How to Properly Recycle Plastic

Written by Michele Wheat

Plastic is everywhere. Water bottles, grocery bags, and student ID cards are just some of the things made from plastic. Most plastics are made from byproducts of petrochemicals. Plastics are a significant source of litter and cause a lot of pollution. By creating a never-ending wave of plastic, we waste needed resources and pollute the environment. It's important to recycle and reuse as much plastic as possible.

The Plastic Recycling Process

Plastic recycling is a months-long process with many steps. The first is collecting recyclable plastic and then sorting it. Plastics come in a wide range of thicknesses, colors, sizes, and intended uses. Machines sort plastics by type because not all plastics are recyclable. Washing the plastic and removing all labels prepares it for shredding. Shredding makes plastic repurposing possible. After testing the shreds to ensure their chemical composition, they get sorted according to the results. Next, the shreds get compounded into pellets. Extrusion is another name for this process. Reconfiguring these pellets creates new plastic products.

Types of Plastic

Plastics comprise a wide variety of consumer and industrial goods. However, the plastic used to make a television differs from the plastic used to make a grocery bag. Plastic manufacturing companies use a wide range of processes and chemical compounds to create different types of plastic. The seven most commonly used plastics include acrylic or polymethyl methacrylate (PMMA), Polycarbonate (PC), Polyethylene (PE), Polypropylene (PP), Polyethylene Terephthalate (PETE or PET), Polyvinyl Chloride (PVC), and Acrylonitrile-Butadiene-Styrene (ABS).

Sorting Your Plastic for Recycling

Very few types of plastic are biodegradable. Keeping plastic from sitting in landfills forever requires recycling or reuse. Not all kinds of plastic can be recycled, however. Look for items that have a recycling symbol embedded in the plastic. There are seven different types of commonly used plastics. Inside the recycling symbol, you can find a number that tells the consumer what plastic they have. Plastic #1 is Polyethylene terephthalate (PETE or PET). It's colorless and often used for juice or water bottles. Almost all recycling centers accept this type. Plastic #2 is High-density polyethylene (HDPE). It's an opaque plastic often used to make milk jugs. It's also widely accepted at recycling centers. Plastic #3 is Polyvinyl chloride (PVC), commonly used to make plumbing pipes, air mattresses, and food storage containers. Recycling centers do not accept PVC. Plastic #4 is low-density polyethylene (LDPE), the plastic used to make bread wrappers and shopping bags. Some grocery stores now collect these for recycling. Plastic #5 is Polypropylene (PP), used to make yogurt packaging and microwave-safe food storage containers. Most recycling programs accept it. Plastic #6 is polystyrene, better known as styrofoam. Consumers must take styrofoam to dedicated recycling centers. Plastic #7 represents plastic mixtures used to make electronics. It's not recyclable and is toxic when heat is applied.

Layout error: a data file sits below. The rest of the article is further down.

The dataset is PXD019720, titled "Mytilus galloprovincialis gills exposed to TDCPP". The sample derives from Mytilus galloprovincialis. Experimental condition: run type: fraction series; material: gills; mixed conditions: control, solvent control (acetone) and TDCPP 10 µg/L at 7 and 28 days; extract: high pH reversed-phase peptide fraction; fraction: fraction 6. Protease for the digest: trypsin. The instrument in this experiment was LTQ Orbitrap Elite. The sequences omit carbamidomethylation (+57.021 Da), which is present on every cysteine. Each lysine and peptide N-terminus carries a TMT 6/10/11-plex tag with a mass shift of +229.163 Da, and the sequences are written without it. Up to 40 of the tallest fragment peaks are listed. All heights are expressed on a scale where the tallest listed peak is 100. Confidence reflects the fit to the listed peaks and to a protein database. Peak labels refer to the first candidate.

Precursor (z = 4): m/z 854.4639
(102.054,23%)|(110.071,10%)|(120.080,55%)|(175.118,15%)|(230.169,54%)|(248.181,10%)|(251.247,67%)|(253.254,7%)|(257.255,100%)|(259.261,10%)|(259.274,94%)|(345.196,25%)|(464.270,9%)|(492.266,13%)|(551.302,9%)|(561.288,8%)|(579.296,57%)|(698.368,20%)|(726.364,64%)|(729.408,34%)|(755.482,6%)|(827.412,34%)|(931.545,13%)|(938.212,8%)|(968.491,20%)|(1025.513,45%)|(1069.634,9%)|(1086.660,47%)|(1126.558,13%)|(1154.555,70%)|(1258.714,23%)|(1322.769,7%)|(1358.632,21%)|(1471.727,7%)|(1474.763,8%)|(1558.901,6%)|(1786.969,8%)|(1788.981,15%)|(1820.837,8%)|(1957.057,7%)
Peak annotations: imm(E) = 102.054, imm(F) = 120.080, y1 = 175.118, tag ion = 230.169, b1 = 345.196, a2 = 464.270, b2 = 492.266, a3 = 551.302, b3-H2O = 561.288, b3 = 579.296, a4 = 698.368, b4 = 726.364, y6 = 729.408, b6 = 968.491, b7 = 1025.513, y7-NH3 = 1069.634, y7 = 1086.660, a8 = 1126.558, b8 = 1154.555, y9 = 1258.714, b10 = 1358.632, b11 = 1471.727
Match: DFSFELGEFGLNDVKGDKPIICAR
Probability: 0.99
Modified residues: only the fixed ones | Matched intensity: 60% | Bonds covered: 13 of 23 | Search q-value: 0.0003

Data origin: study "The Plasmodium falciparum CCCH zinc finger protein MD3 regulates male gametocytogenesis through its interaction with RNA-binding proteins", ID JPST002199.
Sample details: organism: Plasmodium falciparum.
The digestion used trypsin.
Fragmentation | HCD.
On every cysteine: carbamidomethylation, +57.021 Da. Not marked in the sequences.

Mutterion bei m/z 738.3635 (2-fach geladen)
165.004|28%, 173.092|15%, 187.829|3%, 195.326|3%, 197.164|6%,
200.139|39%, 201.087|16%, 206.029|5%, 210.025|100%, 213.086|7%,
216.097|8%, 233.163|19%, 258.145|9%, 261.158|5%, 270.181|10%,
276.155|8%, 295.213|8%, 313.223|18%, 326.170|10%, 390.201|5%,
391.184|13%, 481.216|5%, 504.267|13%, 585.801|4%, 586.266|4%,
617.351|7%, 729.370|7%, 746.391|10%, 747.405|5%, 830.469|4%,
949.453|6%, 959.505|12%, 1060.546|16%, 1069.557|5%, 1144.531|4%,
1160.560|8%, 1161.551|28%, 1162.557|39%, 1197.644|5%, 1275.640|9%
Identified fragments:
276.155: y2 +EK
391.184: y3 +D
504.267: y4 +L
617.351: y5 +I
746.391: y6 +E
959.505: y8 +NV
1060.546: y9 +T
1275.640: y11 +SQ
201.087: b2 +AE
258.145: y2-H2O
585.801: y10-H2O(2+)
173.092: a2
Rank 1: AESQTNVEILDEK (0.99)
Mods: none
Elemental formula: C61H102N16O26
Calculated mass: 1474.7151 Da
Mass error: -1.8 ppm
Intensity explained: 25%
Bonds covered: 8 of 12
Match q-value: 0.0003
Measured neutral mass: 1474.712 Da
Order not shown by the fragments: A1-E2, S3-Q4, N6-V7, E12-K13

Where to Recycle Different Plastics

You may place generally accepted plastics in curbside pickup containers. Plastic bags and plastic film have to get collected at specific drop-off points. Many grocery stores now offer this option. Styrofoam also is only accepted at certain recycling centers.

Finding Ways to Reuse Non-Recyclable Plastic

Upcycling offers a chance to reuse non-recyclable plastic. Plastic bags can be tough to recycle but easily upcycled. For example, plastic bags can be cut into strips and braided together to make a jump rope or a wristband. Plastic bags can be weaved into change purses and even sleeping mats for the homeless.